6.5/10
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A Midsummer Night's Dream (1999)

PG-13 | | Comedy, Fantasy, Romance | 14 May 1999 (USA)
Lovers' lives are complicated by city law, feuding faerie royalty, and... love.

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(play), (screenplay)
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ON DISC
1 win & 1 nomination. See more awards »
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Cast

Cast overview, first billed only:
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Hermia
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Demetrius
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Hippolyta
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Robin Starveling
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Snug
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Storyline

Shakespeare's intertwined love polygons begin to get complicated from the start--Demetrius and Lysander both want Hermia but she only has eyes for Lysander. Bad news is, Hermia's father wants Demetrius for a son-in-law. On the outside is Helena, whose unreturned love burns hot for Demetrius. Hermia and Lysander plan to flee from the city under cover of darkness but are pursued by an enraged Demetrius (who is himself pursued by an enraptured Helena). In the forest, unbeknownst to the mortals, Oberon and Titania (King and Queen of the faeries) are having a spat over a servant boy. The plot twists up when Oberon's head mischief-maker, Puck, runs loose with a flower which causes people to fall in love with the first thing they see upon waking. Throw in a group of labourers preparing a play for the Duke's wedding (one of whom is given a donkey's head and Titania for a lover by Puck) and the complications become fantastically funny. Written by Lordship <lordship@juno.com>

Plot Summary | Add Synopsis

Taglines:

Hold on to Your Heart. Cupid is Armed and Dangerous. See more »


Motion Picture Rating (MPAA)

Rated PG-13 for some sexual content | See all certifications »

Parents Guide:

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Details

Official Sites:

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Language:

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Release Date:

14 May 1999 (USA)  »

Also Known As:

William Shakespeare's A Midsummer Night's Dream  »

Box Office

Budget:

$11,000,000 (estimated)

Opening Weekend:

$4,285,620 (USA) (16 May 1999)

Gross:

$16,071,990 (USA) (29 August 1999)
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Company Credits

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Technical Specs

Runtime:

Sound Mix:

Color:

Aspect Ratio:

2.35 : 1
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Did You Know?

Trivia

Take a look at what some of the other performers are rehearsing while the Mechanicals are waiting for word from the Duke. One group of players are rehearsing Sophocles' Oedipus Rex and another pair of players are rehearsing a scene from William Shakespeare's play Othello. See more »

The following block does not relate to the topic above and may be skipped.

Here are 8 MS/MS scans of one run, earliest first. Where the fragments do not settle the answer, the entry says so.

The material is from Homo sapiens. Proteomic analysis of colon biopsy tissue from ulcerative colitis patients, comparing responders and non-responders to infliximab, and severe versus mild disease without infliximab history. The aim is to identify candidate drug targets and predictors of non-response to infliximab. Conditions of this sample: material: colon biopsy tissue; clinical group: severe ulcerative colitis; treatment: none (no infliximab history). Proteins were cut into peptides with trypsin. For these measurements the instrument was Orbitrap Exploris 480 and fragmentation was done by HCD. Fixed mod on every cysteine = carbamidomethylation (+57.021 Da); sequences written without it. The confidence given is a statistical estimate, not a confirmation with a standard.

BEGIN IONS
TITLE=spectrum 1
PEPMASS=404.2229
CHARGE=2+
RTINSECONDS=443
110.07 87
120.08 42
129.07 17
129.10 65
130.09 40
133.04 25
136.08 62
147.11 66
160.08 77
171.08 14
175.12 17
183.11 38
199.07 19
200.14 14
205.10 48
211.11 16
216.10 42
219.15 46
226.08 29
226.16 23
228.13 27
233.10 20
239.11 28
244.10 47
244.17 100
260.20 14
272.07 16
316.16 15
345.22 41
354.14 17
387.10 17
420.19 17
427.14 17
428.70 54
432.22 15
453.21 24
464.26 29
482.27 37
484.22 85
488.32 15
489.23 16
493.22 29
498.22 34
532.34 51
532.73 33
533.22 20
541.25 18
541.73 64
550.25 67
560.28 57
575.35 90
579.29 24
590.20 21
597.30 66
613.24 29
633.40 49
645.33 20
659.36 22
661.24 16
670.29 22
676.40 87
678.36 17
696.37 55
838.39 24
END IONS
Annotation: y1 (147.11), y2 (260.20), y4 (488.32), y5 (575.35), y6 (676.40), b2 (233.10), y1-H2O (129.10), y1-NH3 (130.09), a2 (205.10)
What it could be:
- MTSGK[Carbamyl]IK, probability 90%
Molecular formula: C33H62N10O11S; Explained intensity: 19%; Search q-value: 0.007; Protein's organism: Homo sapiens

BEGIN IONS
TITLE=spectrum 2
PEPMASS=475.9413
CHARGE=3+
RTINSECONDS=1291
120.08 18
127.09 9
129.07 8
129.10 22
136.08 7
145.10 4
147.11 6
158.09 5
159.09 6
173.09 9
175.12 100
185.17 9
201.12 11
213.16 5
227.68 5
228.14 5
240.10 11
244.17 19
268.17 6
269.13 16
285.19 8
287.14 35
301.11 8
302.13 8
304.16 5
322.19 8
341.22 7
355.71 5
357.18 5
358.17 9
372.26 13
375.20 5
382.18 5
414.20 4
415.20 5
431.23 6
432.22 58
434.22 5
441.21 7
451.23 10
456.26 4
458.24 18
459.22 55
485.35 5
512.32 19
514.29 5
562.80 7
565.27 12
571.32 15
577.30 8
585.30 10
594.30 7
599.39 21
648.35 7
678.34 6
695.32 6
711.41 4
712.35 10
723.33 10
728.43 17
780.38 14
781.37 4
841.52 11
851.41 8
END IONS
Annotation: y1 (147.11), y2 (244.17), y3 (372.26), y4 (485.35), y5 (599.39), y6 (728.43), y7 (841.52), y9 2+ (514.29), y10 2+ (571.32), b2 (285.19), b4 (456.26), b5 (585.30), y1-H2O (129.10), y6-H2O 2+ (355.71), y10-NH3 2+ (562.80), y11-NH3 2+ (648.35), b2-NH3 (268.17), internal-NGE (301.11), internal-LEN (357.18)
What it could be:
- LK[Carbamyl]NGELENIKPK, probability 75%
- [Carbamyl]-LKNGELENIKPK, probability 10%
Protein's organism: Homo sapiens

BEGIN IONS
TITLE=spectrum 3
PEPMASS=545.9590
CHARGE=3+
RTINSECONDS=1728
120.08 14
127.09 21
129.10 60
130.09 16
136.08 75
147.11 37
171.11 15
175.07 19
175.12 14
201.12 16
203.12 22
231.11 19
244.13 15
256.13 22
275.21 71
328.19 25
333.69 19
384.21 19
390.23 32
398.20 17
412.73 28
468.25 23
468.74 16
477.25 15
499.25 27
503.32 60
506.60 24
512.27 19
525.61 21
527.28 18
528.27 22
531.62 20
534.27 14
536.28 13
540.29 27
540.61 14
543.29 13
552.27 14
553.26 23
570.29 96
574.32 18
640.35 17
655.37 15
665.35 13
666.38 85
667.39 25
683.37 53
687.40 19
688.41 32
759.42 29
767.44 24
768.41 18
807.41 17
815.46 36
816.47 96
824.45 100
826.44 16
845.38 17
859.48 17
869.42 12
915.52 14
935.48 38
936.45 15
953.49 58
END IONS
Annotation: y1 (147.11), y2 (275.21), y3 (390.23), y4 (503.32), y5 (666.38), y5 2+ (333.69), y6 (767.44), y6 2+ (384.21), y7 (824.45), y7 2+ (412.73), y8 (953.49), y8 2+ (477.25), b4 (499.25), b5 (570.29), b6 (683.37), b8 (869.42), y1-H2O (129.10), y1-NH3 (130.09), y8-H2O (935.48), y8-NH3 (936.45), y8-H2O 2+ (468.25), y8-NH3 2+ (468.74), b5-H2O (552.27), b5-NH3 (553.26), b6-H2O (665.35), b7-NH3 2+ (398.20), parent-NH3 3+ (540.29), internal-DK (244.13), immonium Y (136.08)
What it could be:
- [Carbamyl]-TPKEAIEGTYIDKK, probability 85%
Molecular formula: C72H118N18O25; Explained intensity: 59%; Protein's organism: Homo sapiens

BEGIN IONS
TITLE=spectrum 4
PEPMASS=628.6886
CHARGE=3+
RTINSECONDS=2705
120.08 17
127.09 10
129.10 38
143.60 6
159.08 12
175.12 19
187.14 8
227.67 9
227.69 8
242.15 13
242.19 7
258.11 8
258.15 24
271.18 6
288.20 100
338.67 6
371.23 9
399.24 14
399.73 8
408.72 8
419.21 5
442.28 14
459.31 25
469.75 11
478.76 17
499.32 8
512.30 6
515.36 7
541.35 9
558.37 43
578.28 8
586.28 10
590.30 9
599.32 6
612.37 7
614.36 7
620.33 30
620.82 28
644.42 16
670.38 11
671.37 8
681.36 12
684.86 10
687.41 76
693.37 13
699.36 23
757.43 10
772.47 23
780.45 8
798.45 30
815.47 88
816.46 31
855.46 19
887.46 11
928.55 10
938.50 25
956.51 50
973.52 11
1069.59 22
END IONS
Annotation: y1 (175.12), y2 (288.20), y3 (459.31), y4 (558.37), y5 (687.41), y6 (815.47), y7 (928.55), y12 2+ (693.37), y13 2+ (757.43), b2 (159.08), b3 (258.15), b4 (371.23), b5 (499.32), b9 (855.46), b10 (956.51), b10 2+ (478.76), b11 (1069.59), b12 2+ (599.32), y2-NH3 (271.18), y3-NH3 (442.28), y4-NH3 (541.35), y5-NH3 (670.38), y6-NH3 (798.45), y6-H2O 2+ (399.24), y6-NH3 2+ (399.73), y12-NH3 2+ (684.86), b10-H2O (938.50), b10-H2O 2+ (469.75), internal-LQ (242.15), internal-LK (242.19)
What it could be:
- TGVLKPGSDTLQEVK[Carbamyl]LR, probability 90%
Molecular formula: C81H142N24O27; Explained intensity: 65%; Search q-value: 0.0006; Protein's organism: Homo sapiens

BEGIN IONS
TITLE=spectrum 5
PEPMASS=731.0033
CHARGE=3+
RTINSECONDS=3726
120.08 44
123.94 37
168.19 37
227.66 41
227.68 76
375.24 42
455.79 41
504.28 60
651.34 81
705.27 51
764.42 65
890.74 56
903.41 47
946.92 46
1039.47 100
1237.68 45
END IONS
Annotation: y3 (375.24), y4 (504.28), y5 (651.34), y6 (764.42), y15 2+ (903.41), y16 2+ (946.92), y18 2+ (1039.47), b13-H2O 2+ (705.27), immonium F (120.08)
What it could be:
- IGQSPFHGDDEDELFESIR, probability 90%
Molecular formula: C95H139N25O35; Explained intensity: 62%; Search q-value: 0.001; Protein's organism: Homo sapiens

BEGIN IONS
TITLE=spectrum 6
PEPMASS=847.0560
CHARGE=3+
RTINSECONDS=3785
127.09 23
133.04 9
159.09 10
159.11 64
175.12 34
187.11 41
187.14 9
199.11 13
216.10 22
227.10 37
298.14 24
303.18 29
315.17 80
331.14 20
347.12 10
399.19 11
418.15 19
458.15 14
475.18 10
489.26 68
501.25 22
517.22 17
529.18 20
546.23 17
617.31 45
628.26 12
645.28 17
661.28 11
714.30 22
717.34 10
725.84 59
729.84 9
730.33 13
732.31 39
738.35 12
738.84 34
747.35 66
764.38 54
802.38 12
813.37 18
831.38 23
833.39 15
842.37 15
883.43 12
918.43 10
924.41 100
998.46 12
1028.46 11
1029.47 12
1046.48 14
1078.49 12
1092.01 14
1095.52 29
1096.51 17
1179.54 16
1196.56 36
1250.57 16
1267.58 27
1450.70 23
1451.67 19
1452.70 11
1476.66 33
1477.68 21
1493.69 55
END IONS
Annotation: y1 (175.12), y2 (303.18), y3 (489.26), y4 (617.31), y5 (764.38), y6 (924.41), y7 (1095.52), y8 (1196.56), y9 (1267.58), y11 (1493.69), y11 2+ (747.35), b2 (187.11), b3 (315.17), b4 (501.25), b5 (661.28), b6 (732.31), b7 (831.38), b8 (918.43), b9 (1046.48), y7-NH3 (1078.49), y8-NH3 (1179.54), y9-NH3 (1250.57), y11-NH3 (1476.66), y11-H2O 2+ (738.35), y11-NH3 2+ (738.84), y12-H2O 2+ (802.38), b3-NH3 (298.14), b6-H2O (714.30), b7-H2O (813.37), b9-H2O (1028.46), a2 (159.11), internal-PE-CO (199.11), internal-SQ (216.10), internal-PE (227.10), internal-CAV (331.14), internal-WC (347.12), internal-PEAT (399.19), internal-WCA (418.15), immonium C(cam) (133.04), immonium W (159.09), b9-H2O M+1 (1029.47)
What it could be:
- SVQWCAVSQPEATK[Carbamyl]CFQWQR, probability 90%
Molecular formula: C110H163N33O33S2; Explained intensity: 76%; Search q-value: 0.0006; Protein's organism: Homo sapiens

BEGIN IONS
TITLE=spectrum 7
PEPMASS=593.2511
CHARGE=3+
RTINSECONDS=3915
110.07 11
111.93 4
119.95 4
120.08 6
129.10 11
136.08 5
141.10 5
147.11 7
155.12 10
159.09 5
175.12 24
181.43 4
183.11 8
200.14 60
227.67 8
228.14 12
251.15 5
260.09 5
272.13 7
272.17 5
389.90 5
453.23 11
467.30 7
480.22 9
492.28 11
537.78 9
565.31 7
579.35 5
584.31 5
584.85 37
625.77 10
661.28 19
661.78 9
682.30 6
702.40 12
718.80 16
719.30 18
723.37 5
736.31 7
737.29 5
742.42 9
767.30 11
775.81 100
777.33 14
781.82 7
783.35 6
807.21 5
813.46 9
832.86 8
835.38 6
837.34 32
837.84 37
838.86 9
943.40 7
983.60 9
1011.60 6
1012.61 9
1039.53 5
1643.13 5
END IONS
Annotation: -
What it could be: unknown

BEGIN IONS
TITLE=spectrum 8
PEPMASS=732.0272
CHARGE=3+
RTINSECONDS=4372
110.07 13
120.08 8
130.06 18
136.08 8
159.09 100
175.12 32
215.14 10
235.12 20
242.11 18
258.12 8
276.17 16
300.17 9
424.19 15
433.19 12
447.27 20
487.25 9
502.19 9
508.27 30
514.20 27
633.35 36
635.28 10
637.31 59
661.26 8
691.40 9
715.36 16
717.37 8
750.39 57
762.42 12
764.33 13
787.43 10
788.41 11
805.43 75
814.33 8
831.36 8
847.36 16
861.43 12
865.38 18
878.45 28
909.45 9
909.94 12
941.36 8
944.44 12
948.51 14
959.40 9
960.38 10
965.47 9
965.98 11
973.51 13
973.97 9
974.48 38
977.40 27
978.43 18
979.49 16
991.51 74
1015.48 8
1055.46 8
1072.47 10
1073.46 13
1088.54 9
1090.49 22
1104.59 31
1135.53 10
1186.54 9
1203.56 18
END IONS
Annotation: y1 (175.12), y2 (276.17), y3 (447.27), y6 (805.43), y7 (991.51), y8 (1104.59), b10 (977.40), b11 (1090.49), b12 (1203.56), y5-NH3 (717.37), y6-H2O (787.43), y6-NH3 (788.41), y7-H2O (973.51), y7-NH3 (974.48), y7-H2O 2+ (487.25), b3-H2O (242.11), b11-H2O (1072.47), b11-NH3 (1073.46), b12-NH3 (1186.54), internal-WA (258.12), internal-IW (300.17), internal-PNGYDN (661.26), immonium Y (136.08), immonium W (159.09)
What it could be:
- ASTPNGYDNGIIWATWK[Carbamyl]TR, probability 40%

Goofs

In the play within a play scene, Bottom alternates between wearing and not wearing leggings. See more »

Quotes

Titania: Come, my lord, and in our flight / Tell me how it came this night / That I sleeping here was found / With these mortals on the ground.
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Soundtracks

Wedding March
from the 1843 German stage production of "A Midsummer Night's Dream"
Composed by Felix Mendelssohn-Bartholdy (as Felix Mendelssohn)
Performed by The Boston Symphony Orchestra (as The Boston Symphony)
Conducted by Seiji Ozawa
Courtesy of Deutsche Grammophon GmbH, Hamburg
By Arrangement with PolyGram Film & TV Music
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Frequently Asked Questions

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User Reviews

 
One Movie Buff's Opinion
12 December 2004 | by (NC) – See all my reviews

I have seen criticism of this movie saying that the language should have been changed to our post-modern English instead of being the original late-middle/early modern English that Shakespeare used. But those who say that miss the point that what makes these plays so magnificent IS the language that Shakespeare used, and to change it would be to ruin the movie.

Anyways, the acting is marvelous, as it should be from such a cast as this. Michelle Pfeiffer plays the part of Titania with the utmost perfection. Kevin Kline as Nick Bottom is equally as good, and the two end up having a chemistry that is unmistakable (even if he is an ass at this point).

The directing is also great - almost as good as the acting, if not as good. Costumes, sets, everything with exception of there being headlights on the bicycles, is perfect. Michael Hoffman truly pulled of a great feat with this movie, and I would recommend it to anyone.

Also, on a side note, if you have trouble understanding the language, though it be English, watch the DVD and turn on the subtext.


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